First things first: The content of opinion columns and blog posts doesn’t fall under my purview as The Star’s public editor. My main charge is to look at issues of accuracy and fairness, but there’s no such thing as a “fair” opinion. As long as the facts are kept straight, I don’t normally get involved in disputes over the sentiments expressed.
However, I do think readers sometimes make particularly nuanced points about how some opinions are conveyed, so I think this recent email is worth sharing. In reference to the online-only headline “Government employees produce nothing, says ignorant Kansas House Speaker Ray Merrick of Johnson County” on a post by Yael T. Abouhalkah, criticizing remarks by Kansas House Speaker Ray Merrick, one reader wrote:
We don't all have to agree on our politicians’ direction and path they are taking, and this newspaper over the years has done an excellent job in informing its readers to the issues. But this headline in particular seems completely unbalanced, even for an editorial.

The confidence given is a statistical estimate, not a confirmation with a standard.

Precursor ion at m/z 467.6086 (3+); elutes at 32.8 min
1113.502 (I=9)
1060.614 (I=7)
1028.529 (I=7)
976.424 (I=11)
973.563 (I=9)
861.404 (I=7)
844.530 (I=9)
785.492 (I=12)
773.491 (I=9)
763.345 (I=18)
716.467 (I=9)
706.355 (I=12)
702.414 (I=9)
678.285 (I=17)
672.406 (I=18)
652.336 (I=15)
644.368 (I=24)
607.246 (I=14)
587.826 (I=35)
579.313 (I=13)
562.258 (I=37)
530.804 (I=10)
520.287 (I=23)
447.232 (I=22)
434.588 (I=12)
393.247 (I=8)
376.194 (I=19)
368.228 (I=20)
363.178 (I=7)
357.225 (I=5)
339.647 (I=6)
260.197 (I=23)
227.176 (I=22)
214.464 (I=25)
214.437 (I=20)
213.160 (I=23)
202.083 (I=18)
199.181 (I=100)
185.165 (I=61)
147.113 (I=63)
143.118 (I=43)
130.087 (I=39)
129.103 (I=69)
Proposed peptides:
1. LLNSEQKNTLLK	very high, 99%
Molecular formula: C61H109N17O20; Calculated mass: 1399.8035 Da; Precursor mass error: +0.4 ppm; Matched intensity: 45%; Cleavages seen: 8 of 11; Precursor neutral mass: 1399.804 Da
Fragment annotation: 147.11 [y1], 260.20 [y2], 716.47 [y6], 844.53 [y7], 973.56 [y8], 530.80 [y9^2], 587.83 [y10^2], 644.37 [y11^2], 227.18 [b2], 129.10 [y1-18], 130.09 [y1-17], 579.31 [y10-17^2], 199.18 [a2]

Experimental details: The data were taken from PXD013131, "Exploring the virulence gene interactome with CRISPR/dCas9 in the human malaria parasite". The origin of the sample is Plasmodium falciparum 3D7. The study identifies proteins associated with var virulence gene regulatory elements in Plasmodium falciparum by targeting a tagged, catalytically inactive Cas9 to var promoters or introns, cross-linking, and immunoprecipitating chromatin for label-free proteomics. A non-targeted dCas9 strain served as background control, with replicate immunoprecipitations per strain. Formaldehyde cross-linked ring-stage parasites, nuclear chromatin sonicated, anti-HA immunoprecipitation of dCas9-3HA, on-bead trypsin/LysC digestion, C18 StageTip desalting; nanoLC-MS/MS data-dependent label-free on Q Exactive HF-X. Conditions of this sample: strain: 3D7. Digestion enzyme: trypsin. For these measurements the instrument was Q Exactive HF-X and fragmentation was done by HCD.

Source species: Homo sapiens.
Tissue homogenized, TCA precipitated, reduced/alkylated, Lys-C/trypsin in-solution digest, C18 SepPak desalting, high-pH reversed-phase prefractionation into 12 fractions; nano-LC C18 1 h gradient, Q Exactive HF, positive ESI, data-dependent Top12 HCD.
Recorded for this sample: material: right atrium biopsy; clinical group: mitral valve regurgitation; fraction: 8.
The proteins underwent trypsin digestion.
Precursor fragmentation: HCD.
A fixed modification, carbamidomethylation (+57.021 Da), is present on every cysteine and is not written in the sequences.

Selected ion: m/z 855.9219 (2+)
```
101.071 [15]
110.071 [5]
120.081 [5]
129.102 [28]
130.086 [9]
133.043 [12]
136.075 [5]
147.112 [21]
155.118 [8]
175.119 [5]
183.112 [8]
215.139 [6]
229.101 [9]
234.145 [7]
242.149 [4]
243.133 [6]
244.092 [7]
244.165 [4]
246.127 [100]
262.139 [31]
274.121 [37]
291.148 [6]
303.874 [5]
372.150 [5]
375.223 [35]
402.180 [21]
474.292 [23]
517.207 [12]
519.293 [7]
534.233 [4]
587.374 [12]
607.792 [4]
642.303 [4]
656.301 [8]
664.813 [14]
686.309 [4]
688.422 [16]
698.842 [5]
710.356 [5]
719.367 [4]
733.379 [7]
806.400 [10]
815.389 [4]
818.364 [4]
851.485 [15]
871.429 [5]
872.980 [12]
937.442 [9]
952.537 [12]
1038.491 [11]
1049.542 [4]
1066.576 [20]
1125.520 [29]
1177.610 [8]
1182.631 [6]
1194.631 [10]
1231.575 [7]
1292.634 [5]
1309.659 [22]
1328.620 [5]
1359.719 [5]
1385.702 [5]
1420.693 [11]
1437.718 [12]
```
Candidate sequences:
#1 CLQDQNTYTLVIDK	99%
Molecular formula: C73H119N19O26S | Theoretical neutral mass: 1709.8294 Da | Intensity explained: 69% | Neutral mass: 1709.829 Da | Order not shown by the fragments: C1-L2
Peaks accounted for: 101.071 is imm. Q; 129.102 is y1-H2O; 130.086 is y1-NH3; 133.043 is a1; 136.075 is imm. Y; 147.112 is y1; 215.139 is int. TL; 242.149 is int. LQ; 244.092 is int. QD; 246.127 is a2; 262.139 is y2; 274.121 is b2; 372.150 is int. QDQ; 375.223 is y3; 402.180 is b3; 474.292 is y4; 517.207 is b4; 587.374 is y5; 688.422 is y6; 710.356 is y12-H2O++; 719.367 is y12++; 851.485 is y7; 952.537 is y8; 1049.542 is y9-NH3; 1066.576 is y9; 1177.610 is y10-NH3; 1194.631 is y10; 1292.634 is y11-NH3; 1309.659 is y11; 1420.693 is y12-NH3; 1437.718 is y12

Yael does an excellent job in engaging readers in the local issues, but you guys don't offer a differing point of view from Yael’s, from a local columnist engaged in the community.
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… I don't think an apology or some other form of public acknowledgment in this lapse of judgment is necessary because this was an editorial column, but I do think it is appropriate for The Star to examine ways for more balanced editorial content on local issues. Fostering a dialogue has to be more advantageous for The Star and its loyal subscribers than fostering division.
His overall point was that the vehemence of the word distracted from the column’s message — a subjective call, but one I can understand. I can also appreciate editorial page editor Steve Paul’s reply:
I can certainly understand your issue with tone and the use of the word “ignorant,” but I’ve got to say that in this case the headline is well supported by Yael’s portrayal of the speaker and his comments.
In my experience, readers want different things from the Opinion section writers. Some appreciate the bold, take-no-prisoners approach, while others appeal for The Star to be more analytical. “Be the anti-Fox News/anti-MSNBC screaming heads,” a reader once memorably told me.